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This suggests that pro-Corbyn forces have significantly strengthened their position in local constituency parties since this time last year. The left has even taken the nominations of Dulwich and West Norwood, once a bastion of Progress and home to former Blairite MP Tessa Jowell.
The positions up for election, on Labour’s Conference Arrangements Committee and National Constitutional Committee, might sound obscure – but these are key structures in the battle to transform the party to empower ordinary members.
CLPs have until 7 July to make their nominations, and the pattern of nominations is a good measure of the relative support of those in favour of delivering democratic change versus the mis-named ‘moderates’ who are determined to insulate party decision making from any such pressures.
The vote for Conference Arrangements Committee (CAC) is an one-member-one-vote ballot of all Labour members, so it’s important that Corbyn supporters are aware of the candidates and the importance of voting.
The committee is vital in negotiating which motions are called for debate at Labour’s annual conference, who is invited to address delegates, how much time is allocated to platform speeches in relation to debate from the floor and so on. Ultimately, CAC members shape conference into either a staged, top-down rally or a place where the will of party members can be democratically expressed.
On the CAC at the moment are the unelected peer (and one-time Eastenders actor) Lord Michael Cashman, together with former GMTV presenter turned now MP Gloria De Piero. In previous years, the right have relied on this pair’s public profile to carry them through.
However, this year the left is hoping to mount a real challenge, with Billy Hayes, former general secretary of the postal workers’ union CWU, standing alongside Seema Chandwani, a vocal Corbynite and CLP secretary from Tottenham, committed to empowering members.
The other committee up for election, the National Constitutional Committee, is elected by delegates at party conference. This committee is in charge of policing the party’s rule book. Here, the left’s slate is London Regional Board member Emine Ibrahim, and Anna Dyer from Scotland.
Once nominations close, it is important that the left makes sure members cast their ballots, to deliver a blow to the rearguard resistance to Corbyn’s leadership being mounted by the likes of ‘Labour First’.
David Scott argues that our prison system represents a human rights disaster, and reformist solutions can't tackle the root problems.
A deeper engagement with culture can strengthen our democracy, taking political projects beyond electoral impact and festival memes into a whole new world of radical, lasting change.
Ruth Tanner writes that revelations about Oxfam's behaviour in Haiti are shocking, but not surprising.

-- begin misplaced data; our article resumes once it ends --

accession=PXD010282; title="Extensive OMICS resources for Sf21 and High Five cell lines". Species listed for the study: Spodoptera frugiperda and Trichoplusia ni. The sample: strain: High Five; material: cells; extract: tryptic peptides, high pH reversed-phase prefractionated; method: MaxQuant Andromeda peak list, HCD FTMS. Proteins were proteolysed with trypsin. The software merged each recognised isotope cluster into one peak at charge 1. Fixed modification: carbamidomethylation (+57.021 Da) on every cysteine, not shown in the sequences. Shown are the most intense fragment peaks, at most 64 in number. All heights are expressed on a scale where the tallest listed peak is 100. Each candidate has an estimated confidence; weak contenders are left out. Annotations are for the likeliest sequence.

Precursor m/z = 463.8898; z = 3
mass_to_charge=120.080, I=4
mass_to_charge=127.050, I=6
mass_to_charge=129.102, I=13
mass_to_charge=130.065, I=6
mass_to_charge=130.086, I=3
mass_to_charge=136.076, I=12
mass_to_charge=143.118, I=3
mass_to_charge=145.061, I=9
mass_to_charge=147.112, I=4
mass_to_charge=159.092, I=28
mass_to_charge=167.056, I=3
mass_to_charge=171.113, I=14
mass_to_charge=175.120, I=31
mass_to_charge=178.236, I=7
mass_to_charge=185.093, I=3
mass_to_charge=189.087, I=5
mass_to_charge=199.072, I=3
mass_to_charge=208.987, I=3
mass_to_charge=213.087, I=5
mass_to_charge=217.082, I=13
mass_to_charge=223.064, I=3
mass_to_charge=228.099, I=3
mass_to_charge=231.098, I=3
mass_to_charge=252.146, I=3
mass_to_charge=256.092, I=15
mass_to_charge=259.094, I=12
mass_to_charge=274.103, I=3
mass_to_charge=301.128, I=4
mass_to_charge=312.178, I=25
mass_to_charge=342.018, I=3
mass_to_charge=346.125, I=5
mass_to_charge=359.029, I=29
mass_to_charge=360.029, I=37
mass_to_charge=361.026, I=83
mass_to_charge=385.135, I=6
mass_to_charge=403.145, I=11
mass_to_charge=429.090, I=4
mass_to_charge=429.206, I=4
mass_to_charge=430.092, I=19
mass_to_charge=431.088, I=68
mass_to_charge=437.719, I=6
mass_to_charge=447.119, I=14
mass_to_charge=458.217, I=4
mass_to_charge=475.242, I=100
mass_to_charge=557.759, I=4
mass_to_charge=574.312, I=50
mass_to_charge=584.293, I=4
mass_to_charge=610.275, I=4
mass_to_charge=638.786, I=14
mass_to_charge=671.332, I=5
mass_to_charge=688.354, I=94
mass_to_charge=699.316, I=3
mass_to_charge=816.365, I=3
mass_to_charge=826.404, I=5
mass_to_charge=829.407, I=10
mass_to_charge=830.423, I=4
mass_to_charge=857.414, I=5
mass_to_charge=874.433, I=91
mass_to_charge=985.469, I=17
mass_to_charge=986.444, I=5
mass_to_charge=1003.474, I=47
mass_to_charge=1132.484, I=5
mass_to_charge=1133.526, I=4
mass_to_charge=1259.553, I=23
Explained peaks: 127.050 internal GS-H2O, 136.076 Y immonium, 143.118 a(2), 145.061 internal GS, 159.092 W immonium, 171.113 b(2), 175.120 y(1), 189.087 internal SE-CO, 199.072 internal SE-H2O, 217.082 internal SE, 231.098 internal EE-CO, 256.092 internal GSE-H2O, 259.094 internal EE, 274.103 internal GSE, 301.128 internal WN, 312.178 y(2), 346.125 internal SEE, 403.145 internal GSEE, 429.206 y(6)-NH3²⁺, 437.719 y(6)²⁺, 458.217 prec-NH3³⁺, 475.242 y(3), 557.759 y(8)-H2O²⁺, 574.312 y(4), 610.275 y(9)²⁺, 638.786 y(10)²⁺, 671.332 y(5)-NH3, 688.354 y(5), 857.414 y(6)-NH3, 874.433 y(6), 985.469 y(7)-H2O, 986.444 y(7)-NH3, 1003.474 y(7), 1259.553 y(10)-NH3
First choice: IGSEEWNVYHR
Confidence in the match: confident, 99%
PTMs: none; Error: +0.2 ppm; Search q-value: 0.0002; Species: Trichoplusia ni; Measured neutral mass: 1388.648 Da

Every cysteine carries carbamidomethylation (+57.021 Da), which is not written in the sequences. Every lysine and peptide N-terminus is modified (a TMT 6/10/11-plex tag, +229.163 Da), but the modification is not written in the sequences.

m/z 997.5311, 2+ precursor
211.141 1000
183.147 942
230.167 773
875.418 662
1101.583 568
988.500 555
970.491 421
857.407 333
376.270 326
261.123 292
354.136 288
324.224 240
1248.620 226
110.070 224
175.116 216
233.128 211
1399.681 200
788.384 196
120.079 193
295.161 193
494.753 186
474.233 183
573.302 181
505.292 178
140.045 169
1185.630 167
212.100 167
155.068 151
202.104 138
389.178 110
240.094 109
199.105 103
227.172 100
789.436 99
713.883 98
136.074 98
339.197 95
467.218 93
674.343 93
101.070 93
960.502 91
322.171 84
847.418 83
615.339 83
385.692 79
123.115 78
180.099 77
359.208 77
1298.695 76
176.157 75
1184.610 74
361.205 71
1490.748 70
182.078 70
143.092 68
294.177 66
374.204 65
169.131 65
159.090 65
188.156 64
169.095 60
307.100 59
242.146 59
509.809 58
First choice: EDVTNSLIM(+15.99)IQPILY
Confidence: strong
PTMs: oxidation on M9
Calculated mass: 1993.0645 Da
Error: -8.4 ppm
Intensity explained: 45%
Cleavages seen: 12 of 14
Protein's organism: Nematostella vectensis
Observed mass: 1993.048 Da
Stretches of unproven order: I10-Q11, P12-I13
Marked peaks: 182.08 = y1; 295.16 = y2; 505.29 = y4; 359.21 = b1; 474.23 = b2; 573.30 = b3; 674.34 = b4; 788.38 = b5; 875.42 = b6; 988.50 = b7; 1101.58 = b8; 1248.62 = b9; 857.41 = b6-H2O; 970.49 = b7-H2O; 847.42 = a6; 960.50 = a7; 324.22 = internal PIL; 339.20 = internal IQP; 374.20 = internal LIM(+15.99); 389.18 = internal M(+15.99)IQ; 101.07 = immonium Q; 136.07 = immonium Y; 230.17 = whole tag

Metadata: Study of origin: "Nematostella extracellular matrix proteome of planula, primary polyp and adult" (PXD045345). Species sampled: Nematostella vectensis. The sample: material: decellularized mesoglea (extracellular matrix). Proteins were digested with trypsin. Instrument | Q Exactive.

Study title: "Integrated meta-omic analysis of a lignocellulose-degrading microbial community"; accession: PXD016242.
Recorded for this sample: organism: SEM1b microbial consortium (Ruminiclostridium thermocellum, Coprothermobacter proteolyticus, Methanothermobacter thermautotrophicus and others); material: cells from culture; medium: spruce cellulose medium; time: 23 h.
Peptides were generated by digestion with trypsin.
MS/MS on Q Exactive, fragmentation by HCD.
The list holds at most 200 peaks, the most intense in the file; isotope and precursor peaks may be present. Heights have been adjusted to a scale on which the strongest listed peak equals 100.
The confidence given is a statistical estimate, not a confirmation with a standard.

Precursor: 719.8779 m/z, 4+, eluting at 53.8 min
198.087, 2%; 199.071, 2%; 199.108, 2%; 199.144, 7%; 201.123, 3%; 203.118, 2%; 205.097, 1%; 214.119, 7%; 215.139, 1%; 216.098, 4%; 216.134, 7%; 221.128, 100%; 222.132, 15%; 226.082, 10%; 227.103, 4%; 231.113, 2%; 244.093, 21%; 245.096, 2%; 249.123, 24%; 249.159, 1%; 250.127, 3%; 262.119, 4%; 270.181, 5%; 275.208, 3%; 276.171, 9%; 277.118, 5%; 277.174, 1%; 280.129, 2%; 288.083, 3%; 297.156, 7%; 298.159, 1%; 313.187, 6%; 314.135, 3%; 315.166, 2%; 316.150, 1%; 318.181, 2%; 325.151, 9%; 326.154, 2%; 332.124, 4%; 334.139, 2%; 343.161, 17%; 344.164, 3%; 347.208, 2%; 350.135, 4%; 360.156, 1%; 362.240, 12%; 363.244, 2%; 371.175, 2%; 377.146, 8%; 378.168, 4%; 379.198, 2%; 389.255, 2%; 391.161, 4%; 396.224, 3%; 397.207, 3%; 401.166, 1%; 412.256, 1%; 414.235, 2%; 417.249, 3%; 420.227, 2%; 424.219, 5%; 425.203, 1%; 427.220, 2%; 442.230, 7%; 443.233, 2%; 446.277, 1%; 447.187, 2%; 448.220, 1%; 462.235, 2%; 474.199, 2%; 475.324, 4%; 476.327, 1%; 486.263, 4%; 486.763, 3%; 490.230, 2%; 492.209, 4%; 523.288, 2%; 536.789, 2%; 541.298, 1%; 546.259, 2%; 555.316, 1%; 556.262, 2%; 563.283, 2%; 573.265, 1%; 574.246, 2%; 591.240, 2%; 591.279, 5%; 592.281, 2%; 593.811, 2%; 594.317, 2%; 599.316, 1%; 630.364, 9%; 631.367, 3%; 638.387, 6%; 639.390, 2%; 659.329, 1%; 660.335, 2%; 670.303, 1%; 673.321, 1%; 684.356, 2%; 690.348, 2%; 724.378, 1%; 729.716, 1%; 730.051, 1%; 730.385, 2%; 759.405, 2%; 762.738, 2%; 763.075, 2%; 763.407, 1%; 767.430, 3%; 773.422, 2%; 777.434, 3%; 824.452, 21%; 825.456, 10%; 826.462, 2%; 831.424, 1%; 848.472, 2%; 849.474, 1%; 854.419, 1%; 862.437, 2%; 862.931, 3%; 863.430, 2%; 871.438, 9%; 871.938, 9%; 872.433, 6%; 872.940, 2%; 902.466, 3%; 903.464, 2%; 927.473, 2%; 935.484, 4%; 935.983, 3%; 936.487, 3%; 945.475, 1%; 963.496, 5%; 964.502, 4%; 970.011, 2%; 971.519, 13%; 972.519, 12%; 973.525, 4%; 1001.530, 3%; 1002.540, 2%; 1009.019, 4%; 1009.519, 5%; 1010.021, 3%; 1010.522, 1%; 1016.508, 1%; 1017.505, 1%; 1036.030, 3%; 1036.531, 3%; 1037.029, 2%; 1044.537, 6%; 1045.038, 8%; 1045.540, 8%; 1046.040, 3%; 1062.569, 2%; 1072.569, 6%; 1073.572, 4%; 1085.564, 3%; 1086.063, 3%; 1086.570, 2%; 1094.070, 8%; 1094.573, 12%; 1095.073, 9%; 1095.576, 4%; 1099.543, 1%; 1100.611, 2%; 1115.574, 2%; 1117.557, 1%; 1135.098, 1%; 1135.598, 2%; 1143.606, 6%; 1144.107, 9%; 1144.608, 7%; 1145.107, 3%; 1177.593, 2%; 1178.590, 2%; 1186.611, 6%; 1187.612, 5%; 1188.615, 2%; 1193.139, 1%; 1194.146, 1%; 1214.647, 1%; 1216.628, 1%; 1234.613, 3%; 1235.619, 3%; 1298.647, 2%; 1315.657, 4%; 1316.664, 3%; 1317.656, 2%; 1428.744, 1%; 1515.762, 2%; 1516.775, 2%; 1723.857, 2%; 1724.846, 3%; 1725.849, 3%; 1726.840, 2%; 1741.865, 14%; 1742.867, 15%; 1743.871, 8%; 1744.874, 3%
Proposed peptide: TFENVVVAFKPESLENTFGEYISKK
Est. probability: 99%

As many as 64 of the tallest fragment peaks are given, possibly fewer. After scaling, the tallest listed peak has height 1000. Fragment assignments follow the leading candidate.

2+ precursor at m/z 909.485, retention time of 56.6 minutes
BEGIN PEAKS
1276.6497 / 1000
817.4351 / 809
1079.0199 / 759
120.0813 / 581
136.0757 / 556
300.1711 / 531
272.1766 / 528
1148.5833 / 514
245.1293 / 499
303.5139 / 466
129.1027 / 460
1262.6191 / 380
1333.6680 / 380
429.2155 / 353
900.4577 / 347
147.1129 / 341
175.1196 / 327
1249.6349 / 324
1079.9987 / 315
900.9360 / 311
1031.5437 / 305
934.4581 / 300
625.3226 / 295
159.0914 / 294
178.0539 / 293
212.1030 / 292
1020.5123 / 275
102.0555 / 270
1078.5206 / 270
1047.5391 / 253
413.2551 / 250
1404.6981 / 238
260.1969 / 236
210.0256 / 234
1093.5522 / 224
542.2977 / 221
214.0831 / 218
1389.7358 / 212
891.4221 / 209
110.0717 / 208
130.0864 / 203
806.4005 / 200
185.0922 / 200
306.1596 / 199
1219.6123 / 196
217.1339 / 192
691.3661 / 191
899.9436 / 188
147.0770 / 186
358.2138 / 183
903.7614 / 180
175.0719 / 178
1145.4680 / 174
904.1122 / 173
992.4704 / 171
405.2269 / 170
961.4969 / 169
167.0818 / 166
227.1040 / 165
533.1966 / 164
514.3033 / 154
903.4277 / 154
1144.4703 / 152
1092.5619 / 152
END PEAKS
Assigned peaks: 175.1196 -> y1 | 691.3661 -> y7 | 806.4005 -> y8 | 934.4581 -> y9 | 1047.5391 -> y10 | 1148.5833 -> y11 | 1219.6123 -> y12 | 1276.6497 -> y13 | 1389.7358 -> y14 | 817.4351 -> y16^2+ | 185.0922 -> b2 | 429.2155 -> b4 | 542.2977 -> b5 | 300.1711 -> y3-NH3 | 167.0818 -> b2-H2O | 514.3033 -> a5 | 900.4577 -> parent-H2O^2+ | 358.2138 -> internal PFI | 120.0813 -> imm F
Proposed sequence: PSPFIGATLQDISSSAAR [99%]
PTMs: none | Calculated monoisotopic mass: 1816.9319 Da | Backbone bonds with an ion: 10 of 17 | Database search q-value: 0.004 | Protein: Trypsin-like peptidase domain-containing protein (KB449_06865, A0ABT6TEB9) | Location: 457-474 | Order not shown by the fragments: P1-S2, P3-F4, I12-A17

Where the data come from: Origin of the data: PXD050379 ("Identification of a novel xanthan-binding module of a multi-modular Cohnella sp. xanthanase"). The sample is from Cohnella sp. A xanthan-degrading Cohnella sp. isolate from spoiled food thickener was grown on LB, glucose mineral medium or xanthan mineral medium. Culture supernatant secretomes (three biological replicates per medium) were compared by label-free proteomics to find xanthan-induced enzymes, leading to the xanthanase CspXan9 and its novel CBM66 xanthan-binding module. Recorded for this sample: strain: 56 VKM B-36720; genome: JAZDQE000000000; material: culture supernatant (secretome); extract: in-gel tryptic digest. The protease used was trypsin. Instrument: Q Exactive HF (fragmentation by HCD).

The actions of Oxfam officials are horrendous - but gutting foreign aid funding just puts more people at risk, writes Daniel Gibson.
Dr Laura Basu explains that the media allowed politicians to re-write history, erasing the true causes of the economic crisis.
Outsourced cleaners are on the front lines of the battle for workers' rights. By Emiliano Mellino
Power to our beloved comrade and friend, Mehmet Aksoy, a hero of Kurdistan and the internationalist struggles against capitalism, colonialism and fascism. This tribute was authored by Mehmet’s family and friends.
Trade deals effect every area of our lives - from our public services to the water we drink to the air we breathe. Marienna Pope-Weidemann from War on Want argues that we need greater public scrutiny over potentially disastrous post-Brexit trade deals.
Eva Tutchell and John Edmonds tell the story of two demonstrations from the women's movement.
The women's movement is not done here. By Eva Tutchell and John Edmonds
For All, By All
The latest issue of Red Pepper asks - how do we invite, support and nurture greater public participation so that our cultural capabilities are empowered beyond the crushing logic of market fundamentalism?
‘We are hungry in three languages’: The forgotten promise of the Bosnian Spring
Ruth Tanner looks back at a wave of protests which swept through Bosnia and Herzegovina in 2014.
It’s time for a cultural renewal of the left
Andrew Dolan writes that we need to integrate art, music, films and poetry into our movement, creating spaces where political ideas are given further room to breathe.
Jeremy Hunt is poised to flog the last of the NHS
Peter Roderick sounds the alarm on an 'attack on the fundamental principles of the NHS'.
Viva Siva, 1923-2018
A. Sivanandan, who died this week, was a hugely important figure in the politics of race and class. As part of our tributes, Red Pepper is republishing this 2009 profile of him by Arun Kundnani
Sivanandan: When memory forgets a giant
Daniel Renwick calls for the whole movement to discover and remember the vital work of A. Sivanandan, who died this week
A master-work of graphic satire
American Jewish cartoonist Eli Valley’s comic commentary on America, the US Jewish diaspora and Israel is nothing if not near the knuckle, Richard Kuper writes
Meet the frontline activists facing down the global mining industry
Activists are defending land, life and water from the global mining industry. Tatiana Garavito, Sebastian Ordoñez and Hannibal Rhoades investigate.
Transition or succession? Zimbabwe’s future looks uncertain
The fall of Mugabe doesn't necessarily spell freedom for the people of Zimbabwe, writes Farai Maguwu